Linelight Review For PS4

Posted February 6, 2017 by Josh Brant in Video Games

Developer: My Dog Zorro

Publisher: Brett Taylor Interactive

Release Date: January 31, 2017

Platforms: PlayStation 4 (reviewed), PC

Linelight, the first game from developer My Dog Zorro, is a minimalist puzzler which tasks the player with moving a small white line named “Dash” through multicolored lined pathways, similar to something like a basic circuit board. While this may sound boring, Linelight is a true showcase of meditative bliss and clever approaches to the puzzle genre, filled with challenges which will test your brainpower to its limit.

Simple By Design, Deep In Execution

Linelight is intuitively played by controlling a light which moves along a line. As stated above, the stages are laid out like circuit diagrams where activating switches can open doors or make lines move to different locations. As the campaign progresses, puzzles get incrementally more complex to the point where you must solve puzzles which involve many different mechanics. You will eventually have to outrun enemy lights which either move on their own or in tandem with you, push and pull lights with magnetic fields, extend your light at certain terminals, and trick enemy lights to crash into walls.

Fortunately, the learning curve is implemented in such a gradual and intuitive way that you will never be left with the inability to know how to progress. On top of this, the stages are cleverly crafted in which the first half of each has you solve puzzles solo while the second half forces you to both run from and take advantage of an ever-present enemy light. The variety of mechanics and perfectly-paced progression make Linelight addictive and easy to pick up and play.

There are cleverly laid surprises and moments of pleasure to be had, like when you realize the line you’re avoiding in one section is to become your necessary companion in the next, the two of you working together to get through paths and gates, triggering moving sections to align for you and vice-versa, until your paths cross once more and you attempt to bond. The game works best in these moments, but the rest are still lovingly crafted. There is a good mix of puzzles being easy enough to breeze through and others which will confound you, but luckily never to the point of frustration. The zen-like approach ensures when discovering the solution the accompanying highs feel greatly satisfying much like what the best puzzle games offer.

Puzzle solving is not the only course of action present in Linelight. Within its six worlds of interconnected puzzles are collectible gems, some of which you find inconsequentially as you move from one puzzle to the next and others which hide along hidden paths. You can find these secret trails by pushing past perceived boundaries, which can sometimes occur due to exploring every line as you rush to move your light around a given puzzle. Rather than coming to a stop at the end of a line, you will unexpectedly continue onward and meet a new, more challenging test. If you can successfully complete these trials, you will gain a different-colored gem and maybe even a newfound level of pride.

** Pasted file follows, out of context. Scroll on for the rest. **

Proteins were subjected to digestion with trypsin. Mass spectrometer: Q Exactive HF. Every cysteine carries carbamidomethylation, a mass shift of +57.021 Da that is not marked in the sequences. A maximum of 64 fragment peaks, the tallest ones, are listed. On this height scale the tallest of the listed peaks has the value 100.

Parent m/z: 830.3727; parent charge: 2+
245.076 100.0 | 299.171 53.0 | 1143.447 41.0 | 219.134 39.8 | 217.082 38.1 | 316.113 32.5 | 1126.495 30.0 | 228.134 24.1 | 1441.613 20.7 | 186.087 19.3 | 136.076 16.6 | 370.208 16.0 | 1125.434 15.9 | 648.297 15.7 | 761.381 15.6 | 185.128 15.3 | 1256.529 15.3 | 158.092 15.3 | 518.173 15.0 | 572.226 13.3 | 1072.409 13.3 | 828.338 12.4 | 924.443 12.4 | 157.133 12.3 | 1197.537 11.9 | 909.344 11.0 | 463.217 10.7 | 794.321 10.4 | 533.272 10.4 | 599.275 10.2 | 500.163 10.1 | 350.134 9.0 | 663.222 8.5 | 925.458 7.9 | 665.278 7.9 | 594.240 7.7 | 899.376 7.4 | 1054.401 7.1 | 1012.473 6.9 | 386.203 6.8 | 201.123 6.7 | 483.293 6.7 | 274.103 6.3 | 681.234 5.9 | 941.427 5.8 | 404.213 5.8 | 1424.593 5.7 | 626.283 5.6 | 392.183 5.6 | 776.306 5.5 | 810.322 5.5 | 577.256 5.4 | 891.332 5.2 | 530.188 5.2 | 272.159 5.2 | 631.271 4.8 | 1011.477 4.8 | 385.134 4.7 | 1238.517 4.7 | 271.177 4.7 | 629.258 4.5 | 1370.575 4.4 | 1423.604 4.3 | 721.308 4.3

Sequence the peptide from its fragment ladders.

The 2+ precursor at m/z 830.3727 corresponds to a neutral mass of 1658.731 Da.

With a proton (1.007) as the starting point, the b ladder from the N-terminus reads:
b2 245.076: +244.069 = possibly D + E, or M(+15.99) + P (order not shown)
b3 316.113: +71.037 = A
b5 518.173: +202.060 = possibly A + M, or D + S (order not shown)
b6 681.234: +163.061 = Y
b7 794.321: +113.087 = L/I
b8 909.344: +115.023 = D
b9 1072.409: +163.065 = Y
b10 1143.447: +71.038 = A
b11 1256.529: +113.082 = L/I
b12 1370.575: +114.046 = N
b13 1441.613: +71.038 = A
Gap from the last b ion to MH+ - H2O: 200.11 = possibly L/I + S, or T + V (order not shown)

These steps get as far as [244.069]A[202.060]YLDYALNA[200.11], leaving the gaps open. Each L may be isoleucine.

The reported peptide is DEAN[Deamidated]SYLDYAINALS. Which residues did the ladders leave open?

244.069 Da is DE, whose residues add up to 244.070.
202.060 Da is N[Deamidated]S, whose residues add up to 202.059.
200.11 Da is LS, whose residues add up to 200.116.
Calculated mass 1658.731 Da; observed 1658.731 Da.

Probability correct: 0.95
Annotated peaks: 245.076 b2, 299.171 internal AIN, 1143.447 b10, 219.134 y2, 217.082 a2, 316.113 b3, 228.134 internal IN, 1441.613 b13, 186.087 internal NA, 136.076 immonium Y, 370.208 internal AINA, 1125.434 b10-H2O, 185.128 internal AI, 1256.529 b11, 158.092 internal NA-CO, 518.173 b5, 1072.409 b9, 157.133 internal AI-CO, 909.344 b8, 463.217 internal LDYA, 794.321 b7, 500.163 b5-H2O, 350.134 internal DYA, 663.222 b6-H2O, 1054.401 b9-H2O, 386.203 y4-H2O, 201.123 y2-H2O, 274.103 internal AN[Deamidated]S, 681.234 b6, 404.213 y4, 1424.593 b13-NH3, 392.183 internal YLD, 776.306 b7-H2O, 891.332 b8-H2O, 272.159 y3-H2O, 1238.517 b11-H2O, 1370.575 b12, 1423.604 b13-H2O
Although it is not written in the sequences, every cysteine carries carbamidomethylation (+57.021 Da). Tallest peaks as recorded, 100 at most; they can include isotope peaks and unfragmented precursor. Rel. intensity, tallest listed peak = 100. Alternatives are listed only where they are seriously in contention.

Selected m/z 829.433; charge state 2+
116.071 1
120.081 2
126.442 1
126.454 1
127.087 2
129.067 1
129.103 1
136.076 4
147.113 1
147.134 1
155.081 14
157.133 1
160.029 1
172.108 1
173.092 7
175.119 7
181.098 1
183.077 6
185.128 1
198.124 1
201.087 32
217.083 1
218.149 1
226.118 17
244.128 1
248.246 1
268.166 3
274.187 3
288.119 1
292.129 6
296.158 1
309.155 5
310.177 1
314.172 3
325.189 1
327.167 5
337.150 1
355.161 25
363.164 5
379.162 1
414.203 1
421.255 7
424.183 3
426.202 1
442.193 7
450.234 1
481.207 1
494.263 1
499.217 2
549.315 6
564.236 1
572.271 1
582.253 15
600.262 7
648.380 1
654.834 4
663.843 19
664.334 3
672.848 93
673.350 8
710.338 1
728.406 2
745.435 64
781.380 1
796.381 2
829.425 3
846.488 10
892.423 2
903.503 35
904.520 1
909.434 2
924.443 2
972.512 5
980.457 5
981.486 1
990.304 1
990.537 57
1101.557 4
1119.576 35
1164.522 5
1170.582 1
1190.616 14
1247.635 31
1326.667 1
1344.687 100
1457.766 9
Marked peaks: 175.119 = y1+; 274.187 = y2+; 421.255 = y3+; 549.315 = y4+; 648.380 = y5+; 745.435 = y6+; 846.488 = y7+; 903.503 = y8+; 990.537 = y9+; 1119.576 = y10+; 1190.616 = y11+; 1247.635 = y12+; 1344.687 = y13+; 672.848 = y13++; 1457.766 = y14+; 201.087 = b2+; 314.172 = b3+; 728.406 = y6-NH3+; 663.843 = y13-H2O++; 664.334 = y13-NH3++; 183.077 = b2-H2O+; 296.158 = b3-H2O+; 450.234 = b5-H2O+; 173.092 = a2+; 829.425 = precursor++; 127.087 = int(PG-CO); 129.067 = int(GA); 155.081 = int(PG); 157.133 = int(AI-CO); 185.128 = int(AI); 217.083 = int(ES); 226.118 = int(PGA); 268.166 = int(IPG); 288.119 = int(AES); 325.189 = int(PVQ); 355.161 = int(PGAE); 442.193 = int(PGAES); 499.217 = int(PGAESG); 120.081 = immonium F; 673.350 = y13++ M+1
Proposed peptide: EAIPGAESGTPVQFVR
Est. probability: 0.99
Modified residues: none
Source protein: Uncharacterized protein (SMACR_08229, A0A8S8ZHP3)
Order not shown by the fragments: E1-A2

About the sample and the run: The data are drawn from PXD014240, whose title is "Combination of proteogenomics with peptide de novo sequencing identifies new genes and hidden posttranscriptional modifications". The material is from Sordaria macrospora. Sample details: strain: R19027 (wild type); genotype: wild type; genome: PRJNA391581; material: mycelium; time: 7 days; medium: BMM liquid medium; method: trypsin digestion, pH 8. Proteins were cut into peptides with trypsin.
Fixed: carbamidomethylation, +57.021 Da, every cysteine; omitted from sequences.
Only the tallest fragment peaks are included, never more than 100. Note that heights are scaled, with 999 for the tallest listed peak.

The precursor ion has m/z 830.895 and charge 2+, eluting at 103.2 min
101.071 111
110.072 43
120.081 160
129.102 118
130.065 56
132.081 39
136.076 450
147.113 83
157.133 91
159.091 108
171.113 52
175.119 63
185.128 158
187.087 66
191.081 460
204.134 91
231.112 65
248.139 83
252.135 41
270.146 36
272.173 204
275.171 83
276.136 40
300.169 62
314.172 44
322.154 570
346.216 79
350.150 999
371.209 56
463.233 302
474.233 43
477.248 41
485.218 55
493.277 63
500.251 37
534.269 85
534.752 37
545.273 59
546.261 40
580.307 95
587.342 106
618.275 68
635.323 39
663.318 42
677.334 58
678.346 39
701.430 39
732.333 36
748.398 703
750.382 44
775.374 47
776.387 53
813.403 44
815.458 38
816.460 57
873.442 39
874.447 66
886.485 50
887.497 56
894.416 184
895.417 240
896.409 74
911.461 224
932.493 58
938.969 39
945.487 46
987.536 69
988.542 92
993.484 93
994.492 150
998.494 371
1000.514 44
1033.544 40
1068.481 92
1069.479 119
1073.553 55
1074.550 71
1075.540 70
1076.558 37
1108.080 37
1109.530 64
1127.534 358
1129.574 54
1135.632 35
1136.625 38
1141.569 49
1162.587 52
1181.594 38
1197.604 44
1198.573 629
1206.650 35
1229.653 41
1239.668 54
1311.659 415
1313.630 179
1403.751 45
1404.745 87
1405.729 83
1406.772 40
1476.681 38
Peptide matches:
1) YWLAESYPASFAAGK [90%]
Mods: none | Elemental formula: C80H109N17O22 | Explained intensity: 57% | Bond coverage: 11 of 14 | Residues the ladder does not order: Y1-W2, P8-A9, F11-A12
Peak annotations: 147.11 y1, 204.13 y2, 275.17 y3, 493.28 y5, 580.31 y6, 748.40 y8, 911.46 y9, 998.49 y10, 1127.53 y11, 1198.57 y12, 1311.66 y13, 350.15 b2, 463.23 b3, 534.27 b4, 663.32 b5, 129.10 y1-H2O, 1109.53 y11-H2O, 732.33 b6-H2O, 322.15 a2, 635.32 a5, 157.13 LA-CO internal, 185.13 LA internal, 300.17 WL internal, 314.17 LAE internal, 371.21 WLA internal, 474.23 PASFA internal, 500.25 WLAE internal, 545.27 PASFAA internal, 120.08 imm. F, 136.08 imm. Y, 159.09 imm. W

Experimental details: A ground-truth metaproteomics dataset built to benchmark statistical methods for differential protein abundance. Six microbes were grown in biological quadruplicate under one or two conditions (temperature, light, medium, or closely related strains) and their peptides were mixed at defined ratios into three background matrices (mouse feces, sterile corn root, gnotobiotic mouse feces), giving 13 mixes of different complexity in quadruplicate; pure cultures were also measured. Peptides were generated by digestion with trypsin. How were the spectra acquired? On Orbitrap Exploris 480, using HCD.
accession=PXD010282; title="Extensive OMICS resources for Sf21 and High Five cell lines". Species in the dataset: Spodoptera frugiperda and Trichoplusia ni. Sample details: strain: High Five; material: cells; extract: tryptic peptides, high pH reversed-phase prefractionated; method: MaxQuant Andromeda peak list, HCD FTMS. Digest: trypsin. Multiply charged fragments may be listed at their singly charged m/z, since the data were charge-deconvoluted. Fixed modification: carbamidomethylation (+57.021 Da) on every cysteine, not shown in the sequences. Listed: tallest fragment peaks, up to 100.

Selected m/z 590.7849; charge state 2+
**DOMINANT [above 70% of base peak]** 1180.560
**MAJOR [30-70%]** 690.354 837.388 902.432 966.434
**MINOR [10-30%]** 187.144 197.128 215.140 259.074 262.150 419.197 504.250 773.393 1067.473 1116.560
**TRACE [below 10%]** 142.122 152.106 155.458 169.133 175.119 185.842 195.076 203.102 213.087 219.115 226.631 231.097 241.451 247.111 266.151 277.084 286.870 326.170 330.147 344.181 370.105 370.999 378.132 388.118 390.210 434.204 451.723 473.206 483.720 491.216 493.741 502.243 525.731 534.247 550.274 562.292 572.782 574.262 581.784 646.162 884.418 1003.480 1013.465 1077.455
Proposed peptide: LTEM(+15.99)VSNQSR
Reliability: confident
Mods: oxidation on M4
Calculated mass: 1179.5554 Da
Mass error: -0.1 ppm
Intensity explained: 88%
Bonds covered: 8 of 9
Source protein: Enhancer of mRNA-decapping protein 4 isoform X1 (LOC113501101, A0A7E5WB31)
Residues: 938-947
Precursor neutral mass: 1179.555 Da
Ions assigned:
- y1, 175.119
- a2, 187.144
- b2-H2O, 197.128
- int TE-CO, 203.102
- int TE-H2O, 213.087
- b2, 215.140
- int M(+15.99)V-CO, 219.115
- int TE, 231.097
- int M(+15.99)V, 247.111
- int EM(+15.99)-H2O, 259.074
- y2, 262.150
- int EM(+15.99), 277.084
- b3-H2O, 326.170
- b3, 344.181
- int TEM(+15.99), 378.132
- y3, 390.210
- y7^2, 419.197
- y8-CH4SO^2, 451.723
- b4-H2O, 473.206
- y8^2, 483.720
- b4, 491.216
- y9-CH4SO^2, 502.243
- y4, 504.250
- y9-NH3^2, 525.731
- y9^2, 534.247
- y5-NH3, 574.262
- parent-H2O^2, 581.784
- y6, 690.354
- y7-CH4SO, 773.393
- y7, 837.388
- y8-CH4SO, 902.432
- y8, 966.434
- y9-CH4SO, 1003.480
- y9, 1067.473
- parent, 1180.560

Genius Intentions

The main highlight of exploring Linelight’s world is how all is presented so splendidly. The game glows in different color hues of purple, blue, and green backgrounds gently drifting, lights and shapes bobbing about, while the lines themselves glow to stand out. Levels draw themselves in as you approach them, each connected to the last such that you could backtrack were you to feel the need, possibly to collect a missed diamond, building up into elaborate networks for each of the worlds. It creates a visually pleasing atmosphere, ideal for exploring its engaging challenges.

On top of its pleasing visuals, another note which separates Linelight from other puzzlers is the soundtrack. The music ranges between  smooth piano interludes to lulling ambiance which always feels in place. The subtle beats and upbeat melodies help soothe the soul during the most difficult puzzles and never to the point of frustration, due to the ease of restarting a level no matter how many times you feel tripped up.

Unfortunately, there isn’t anything to do after you complete the entire game and find all the stars. It would have been nice to have leaderboards where you can compare how long each stage took you to beat or a challenge mode with online rankings. Instead, all you can do after you beat it is start from the beginning and play it all again. Even solved puzzles remain solved which makes navigating through the worlds easier, but it also means to experience this all again you have to start a new save file.

Linelight may not look like much but don’t let this sleek/peaceful puzzler pass you by. While you can easily make it through Linelight in a day or two, it is perfect palette cleanser to take a break from the massive AAA experiences we are so accustomed to. This isn’t going to be the eye-opening experience of say the Witness, but for a cleverly compacted escape from the more stressful titles, this is an excellent choice for only $10.

About the Author

Josh Brant

I love God, my family, friends, sports, and the greatest hobby of all: video games! You can reach me on twitter @minusthebrant.